What Are 14ers? Learn About Colorado’s Peaks Over 14,000 Feet

Colorado is studded with more than 50 mountain peaks exceeding 14,000 feet (known as "14ers" or “fourteeners” — the most of any state. Outdoor enthusiasts of all skill levels will find mountain treks ranging from easy to very difficult, with hiking trails for exploring the state's scenery, wildlife and rugged beauty.

Hiking a Colorado 14er

So, how many 14ers are in Colorado, really? The Colorado Geological Survey says there are 58 peaks that exceed 14,000 feet in elevation. Others use this logic: To qualify, a peak must rise at least 300 feet above the saddle that connects it to the nearest fourteener peak (if another exists nearby). You can make up your own mind!

Some of the Colorado's best-known 14ers include the tallest: Mount Elbert, Pikes Peak (which inspired the poem “America the Beautiful”) and Longs Peak (which resides inside Rocky Mountain National Park).

The reward for reaching the summit of one of these beasts? Bragging rights, of course. Plus, you’ll find some of the most breathtaking views found anywhere on the planet. But it's important to know a few things before you head out to these massive Colorado mountains. See a full list of Colorado 14ers and their elevations >>

Colorado 14ers Ranked by Difficulty

Climbing any 14er in Colorado is no easy feat, but some are considered easier than others. Luckily, 14ers.com broke it down for us with this handy route-difficulty list, including how routes are rated and why >>

If you prefer challenging but straightforward hiking on well-marked trails (Class 1) — in other words, the “easiest” 14ers in Colorado — flex your leg muscles on mountains like Grays Peak, Handies Peak, Mount Elbert, Pikes Peak, Quandary Peak and San Luis Peak.

For more technical hikes that will take you off marked paths (Class 2 & Difficult Class 2), tackle 14ers like Blanca Peak, Castle Peak, Challenger Point, Conundrum Peak, Culebra Peak, Ellingwood Point, Humboldt Peak, Huron Peak, La Plata Peak, Missouri Mountain, Mount Antero, Mount Belford, Mount Bierstadt, Mount Bross, Mount Cameron, Mount Columbia, Mount Democrat, Mount Evans, Mount Harvard, Mount Lincoln, Mount Massive, Mount of the Holy Cross, Mount Oxford, Mount Princeton, Mount Shavano, Mount Sherman, Mount Yale, Redcloud Peak, Sunshine Peak, Tabeguache Peak, Torreys Peak, Uncompahgre Peak and Windom Peak.

Peaks known not only for their steepness — but also for the need to scramble and climb to reach the top (Class 3) — include Crestone Peak, El Diente Peak, Maroon Peak, Mount Eolus, Mount Lindsey, Mount Sneffels, Kit Carson Peak, Longs Peak, North Eolus, Snowmass Mountain, Wetterhorn Peak and Wilson Peak.

Steep and dangerous terrain necessitating hand- and footholds to reach the top, plus ropes and climbing (Class 4), include 14ers like Capitol Peak, Crestone Needle, Little Bear Peak, Mount Wilson, North Maroon Peak, Pyramid Peak and Sunlight Peak.

Wherever you choose to go, follow backcountry-safety tips, like checking weather predictions, mapping out your course ahead of time, packing essentials and being prepared for emergencies.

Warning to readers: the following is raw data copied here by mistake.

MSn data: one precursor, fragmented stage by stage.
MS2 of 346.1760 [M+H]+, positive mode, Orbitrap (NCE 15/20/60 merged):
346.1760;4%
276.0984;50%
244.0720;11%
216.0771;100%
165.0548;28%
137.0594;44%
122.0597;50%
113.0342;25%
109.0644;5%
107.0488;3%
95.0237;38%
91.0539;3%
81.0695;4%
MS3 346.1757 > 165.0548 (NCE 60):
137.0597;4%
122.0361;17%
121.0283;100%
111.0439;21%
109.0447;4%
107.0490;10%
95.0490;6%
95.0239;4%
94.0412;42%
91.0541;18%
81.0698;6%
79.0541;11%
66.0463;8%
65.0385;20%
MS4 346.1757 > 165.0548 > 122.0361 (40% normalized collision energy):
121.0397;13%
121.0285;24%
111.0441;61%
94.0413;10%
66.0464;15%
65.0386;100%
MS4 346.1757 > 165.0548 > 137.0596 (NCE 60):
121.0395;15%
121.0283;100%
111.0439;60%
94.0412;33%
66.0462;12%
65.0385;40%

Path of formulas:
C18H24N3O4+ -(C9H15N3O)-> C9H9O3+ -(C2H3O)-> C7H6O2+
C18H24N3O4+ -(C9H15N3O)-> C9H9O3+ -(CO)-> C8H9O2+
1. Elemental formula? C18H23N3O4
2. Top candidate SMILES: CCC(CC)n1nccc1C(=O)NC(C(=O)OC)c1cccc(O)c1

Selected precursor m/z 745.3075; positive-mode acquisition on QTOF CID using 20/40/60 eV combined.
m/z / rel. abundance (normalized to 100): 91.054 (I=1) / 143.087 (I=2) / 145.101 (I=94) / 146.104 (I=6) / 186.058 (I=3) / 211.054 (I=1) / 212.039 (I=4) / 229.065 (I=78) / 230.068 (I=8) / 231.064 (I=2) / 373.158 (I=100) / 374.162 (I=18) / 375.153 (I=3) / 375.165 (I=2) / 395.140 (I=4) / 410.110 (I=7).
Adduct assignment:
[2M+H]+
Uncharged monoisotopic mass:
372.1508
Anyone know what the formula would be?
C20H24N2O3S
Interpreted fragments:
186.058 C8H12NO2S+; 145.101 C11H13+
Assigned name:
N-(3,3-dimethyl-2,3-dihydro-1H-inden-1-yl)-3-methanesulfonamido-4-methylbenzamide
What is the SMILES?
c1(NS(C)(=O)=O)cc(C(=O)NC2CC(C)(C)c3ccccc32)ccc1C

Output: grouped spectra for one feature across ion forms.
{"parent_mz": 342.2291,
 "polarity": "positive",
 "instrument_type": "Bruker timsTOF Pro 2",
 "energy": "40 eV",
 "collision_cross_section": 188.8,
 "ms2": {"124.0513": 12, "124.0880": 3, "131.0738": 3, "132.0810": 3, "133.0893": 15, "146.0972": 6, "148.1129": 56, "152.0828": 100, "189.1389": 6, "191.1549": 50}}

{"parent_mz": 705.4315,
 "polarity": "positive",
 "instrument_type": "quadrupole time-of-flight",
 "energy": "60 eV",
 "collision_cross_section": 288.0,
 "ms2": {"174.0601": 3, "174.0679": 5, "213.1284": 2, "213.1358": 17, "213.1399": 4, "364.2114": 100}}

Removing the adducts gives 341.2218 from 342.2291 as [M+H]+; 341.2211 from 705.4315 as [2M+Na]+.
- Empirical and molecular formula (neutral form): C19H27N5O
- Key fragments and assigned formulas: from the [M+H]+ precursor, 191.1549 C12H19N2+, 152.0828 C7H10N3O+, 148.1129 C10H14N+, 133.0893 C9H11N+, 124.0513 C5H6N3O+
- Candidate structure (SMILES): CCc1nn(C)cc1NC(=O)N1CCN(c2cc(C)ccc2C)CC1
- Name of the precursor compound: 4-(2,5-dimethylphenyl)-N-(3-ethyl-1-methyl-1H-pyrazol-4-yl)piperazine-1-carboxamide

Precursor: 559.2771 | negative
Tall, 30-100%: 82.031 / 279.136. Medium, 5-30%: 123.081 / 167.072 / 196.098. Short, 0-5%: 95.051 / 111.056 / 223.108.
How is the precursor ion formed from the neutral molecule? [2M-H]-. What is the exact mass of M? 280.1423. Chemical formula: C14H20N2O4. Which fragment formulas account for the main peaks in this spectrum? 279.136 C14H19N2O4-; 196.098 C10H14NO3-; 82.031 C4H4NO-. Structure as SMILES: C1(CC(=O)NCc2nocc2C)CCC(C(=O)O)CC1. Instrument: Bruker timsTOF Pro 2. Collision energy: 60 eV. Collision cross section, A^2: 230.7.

Be Aware of the Effects of Altitude

While climbing up a Colorado 14er can lead you to breathtaking views, the thinner air can lead to altitude sickness. Altitude sickness is brought on by a lack of oxygen to your body and a failure to acclimate to air that has less oxygen. It can be caused by going too high too fast.

The problem is, everyone's body has a different rate of acclimating, so it's important to be aware of any changes you feel. The most widely felt symptom is a headache, but other symptoms include shortness of breath, tightness in the chest, marked fatigue and weakness. If you experience any of these, follow the simple guidelines below and let others know you're not feeling 100 percent. Symptoms often improve once your body adapts to the higher elevation, but you need to be patient — and most importantly, keep hydrated and take it easy.

Ways to Help Prevent Altitude Sickness:

  • Drink plenty of water; replenishing fluids helps to stabilize your body. You should do this a few days in advance as well.
  • Take it easy; don’t over-exert yourself. Maybe start with a 10er, 11er, 12er or 13er first. 
  • Experts recommend eating a high carbohydrate diet while at altitude.
  • Keep alcohol intake and smoking to a minimum.
  • Remember that altitude sickness can affect anybody, even top-flight athletes.
  • Most importantly: if you're not feeling well, let someone know.
  • It's 100 percent OK to turn around if you need to; the mountain will be there another day.

Check out these other safety tips, including the importance of getting an early start.

Care for Colorado leave no trace

Colorado has the great fortune of having these 58 majestic 14ers right in our backyard. But every year, we see more hikers and climbers attempt to ascend these peaks, impacting the alpine environment. It is up to those who love these mountains to minimize damage to their fragile ecosystems.

Learn more about the Care for Colorado Leave No Trace Principles, which provide tips on how to care for these special places.

And if you're looking for the same amount of adventure with a bit more solitude, we recommend detouring from the very popular 14ers to a few of 580-plus 13ers in Colorado, which pack just as much adventure punch in slightly less elevation.

Want More?

For more information on the 14ers in Colorado, including a complete list, trip reports and more, visit 14ers.com and the Colorado Fourteeners Initiative. And read about other famous mountains in Colorado